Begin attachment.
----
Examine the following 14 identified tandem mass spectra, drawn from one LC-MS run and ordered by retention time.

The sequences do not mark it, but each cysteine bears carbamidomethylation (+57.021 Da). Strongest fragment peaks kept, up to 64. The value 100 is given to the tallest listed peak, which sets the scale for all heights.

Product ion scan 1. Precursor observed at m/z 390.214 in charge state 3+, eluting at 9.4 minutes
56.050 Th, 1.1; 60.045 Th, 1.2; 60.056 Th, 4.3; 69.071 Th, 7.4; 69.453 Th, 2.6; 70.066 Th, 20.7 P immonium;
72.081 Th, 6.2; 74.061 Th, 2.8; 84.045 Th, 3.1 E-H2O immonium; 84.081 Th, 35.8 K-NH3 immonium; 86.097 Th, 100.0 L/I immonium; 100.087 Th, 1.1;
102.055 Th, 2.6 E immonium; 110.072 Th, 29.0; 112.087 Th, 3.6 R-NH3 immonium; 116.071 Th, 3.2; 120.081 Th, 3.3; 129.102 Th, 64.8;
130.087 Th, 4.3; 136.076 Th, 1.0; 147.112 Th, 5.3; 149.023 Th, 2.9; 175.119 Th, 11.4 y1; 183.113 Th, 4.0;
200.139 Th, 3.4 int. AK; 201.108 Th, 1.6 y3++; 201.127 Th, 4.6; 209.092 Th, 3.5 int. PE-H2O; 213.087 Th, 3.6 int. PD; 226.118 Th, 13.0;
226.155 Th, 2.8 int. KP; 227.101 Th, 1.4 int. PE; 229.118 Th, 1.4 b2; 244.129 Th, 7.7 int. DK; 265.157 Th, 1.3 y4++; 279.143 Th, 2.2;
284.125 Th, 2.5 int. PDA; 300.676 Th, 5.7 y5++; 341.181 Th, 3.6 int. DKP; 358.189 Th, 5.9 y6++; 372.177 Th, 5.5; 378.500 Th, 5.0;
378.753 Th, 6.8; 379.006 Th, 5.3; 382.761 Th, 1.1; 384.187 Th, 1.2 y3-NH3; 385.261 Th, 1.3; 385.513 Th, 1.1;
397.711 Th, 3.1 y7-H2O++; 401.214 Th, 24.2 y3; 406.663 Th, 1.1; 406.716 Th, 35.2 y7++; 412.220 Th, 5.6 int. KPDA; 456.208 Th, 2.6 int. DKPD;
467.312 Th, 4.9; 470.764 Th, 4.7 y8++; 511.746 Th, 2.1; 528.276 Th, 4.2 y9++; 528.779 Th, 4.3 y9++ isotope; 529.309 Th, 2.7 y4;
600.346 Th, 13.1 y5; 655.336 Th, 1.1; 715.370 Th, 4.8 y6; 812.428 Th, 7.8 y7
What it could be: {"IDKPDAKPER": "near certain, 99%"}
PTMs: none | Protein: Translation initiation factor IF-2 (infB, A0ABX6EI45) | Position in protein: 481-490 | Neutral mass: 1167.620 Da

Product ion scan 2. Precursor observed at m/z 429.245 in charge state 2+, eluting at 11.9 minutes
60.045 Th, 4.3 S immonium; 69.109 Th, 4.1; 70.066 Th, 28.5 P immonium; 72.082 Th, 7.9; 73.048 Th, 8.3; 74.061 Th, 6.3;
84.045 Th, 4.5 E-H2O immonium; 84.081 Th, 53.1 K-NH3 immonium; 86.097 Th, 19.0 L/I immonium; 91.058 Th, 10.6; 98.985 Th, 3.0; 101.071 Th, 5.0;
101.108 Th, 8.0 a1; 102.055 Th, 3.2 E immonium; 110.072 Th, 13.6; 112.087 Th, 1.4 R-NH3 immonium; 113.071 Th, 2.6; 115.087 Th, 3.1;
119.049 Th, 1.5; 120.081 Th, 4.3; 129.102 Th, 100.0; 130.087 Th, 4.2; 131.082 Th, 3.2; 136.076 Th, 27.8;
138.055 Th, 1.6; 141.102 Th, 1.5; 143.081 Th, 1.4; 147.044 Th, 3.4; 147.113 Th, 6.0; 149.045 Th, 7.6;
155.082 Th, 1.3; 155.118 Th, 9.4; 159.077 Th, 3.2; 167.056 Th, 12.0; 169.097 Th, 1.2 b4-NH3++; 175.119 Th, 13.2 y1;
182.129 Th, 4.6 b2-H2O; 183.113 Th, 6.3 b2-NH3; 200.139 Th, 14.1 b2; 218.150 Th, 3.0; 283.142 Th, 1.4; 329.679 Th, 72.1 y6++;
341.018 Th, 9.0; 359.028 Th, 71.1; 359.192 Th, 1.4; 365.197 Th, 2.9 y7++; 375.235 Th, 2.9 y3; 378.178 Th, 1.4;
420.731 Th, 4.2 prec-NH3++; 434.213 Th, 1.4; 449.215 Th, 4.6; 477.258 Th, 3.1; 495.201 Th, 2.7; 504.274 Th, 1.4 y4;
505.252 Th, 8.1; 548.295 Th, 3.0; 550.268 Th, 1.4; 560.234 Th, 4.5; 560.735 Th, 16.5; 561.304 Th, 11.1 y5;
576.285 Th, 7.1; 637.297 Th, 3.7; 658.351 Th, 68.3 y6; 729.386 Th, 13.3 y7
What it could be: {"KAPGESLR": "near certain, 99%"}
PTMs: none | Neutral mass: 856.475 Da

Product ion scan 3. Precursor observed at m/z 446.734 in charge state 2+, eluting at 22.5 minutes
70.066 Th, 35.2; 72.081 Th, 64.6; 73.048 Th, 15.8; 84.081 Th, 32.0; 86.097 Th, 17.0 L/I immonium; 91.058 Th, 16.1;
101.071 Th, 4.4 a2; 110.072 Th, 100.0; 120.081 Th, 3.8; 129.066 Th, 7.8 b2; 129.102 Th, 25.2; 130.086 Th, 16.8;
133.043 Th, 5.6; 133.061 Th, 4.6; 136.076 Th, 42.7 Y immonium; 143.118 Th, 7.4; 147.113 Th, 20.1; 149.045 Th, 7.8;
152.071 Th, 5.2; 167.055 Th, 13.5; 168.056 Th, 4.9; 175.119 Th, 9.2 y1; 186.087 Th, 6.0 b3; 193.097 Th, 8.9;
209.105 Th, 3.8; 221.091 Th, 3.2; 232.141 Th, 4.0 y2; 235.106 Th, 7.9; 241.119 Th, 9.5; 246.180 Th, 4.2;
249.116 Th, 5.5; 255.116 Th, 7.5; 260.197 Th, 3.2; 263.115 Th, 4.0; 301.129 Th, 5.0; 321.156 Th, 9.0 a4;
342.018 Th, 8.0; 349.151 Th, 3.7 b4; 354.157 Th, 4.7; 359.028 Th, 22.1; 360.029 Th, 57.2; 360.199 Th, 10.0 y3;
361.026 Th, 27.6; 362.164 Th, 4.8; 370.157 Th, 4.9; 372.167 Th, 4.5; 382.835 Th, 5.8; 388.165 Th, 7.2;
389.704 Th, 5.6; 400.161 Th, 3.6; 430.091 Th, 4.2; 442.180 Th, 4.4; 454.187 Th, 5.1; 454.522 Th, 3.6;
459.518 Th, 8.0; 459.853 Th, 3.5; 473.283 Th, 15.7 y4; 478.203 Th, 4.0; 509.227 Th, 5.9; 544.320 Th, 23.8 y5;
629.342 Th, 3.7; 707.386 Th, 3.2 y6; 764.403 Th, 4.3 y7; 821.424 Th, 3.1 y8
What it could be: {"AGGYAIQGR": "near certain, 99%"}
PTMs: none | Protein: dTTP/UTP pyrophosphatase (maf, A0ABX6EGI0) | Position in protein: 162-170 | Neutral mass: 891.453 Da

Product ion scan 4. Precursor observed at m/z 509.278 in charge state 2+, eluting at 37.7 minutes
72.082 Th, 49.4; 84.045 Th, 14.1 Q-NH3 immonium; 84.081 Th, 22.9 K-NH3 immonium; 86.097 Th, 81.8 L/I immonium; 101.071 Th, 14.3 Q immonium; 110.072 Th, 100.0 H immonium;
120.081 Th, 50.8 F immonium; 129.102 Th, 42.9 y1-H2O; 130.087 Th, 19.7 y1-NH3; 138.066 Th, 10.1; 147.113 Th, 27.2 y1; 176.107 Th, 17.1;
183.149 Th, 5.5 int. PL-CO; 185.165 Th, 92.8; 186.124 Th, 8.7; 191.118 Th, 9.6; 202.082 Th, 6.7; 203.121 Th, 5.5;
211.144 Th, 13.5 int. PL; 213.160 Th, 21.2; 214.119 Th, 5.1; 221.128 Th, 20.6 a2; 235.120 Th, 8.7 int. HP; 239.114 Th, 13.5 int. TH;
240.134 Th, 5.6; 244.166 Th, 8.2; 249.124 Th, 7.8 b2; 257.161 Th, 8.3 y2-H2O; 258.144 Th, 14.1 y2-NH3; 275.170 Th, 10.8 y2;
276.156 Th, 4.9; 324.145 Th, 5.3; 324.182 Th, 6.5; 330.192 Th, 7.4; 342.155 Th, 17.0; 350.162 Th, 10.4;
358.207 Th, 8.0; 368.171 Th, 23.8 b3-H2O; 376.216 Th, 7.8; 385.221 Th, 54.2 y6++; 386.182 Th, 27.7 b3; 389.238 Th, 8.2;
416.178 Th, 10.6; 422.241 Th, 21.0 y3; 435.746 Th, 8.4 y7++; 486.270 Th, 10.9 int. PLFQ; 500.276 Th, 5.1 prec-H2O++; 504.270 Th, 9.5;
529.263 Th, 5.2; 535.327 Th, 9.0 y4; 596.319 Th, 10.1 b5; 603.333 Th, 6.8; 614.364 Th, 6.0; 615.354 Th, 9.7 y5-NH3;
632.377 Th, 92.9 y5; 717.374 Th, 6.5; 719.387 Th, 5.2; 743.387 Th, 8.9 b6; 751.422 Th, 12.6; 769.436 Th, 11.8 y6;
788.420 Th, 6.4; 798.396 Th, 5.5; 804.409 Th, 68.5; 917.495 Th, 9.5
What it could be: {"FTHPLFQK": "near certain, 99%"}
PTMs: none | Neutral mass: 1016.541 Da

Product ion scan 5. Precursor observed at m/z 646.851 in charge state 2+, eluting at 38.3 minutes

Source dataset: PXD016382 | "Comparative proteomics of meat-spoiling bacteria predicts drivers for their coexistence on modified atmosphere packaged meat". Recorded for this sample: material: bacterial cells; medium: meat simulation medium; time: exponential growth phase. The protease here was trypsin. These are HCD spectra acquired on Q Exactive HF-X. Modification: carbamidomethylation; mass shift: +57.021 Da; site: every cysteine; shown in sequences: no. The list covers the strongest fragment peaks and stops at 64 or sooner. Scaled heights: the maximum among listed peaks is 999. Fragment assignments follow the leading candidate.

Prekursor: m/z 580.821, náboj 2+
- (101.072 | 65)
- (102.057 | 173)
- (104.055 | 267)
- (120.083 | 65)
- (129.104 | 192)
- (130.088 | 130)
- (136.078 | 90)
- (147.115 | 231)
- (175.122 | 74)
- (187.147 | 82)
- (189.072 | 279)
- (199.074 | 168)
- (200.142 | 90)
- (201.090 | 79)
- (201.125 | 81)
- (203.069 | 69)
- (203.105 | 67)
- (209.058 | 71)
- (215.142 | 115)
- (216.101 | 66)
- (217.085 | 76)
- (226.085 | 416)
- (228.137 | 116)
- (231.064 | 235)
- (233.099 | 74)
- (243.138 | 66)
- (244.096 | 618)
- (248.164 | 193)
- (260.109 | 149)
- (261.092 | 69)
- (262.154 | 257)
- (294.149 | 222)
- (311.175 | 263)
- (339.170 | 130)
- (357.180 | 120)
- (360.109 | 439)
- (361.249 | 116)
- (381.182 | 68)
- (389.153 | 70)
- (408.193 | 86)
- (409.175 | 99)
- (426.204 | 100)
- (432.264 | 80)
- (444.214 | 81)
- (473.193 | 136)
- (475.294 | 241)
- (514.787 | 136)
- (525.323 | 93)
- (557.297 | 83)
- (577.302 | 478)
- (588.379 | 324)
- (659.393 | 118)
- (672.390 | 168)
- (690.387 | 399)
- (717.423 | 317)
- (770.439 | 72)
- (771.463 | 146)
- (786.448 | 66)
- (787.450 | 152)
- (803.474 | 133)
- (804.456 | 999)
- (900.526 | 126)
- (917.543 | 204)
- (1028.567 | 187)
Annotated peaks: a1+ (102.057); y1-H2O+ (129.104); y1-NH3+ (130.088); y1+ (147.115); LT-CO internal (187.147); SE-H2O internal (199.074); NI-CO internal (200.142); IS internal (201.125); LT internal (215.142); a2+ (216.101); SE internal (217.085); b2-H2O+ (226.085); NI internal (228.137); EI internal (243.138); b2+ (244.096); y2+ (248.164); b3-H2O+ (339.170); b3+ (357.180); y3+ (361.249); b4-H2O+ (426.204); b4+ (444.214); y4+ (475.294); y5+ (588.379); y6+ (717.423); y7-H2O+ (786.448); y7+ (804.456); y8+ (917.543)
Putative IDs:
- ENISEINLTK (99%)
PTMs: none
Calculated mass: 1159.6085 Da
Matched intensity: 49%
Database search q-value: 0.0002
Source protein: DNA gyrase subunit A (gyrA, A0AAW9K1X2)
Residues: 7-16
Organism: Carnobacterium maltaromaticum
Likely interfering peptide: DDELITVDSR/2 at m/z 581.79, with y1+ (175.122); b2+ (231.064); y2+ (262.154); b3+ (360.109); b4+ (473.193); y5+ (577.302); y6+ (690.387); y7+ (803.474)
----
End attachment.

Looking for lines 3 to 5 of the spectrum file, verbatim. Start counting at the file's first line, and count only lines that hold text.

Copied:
Product ion scan 1. Precursor observed at m/z 390.214 in charge state 3+, eluting at 9.4 minutes
56.050 Th, 1.1; 60.045 Th, 1.2; 60.056 Th, 4.3; 69.071 Th, 7.4; 69.453 Th, 2.6; 70.066 Th, 20.7 P immonium;
72.081 Th, 6.2; 74.061 Th, 2.8; 84.045 Th, 3.1 E-H2O immonium; 84.081 Th, 35.8 K-NH3 immonium; 86.097 Th, 100.0 L/I immonium; 100.087 Th, 1.1;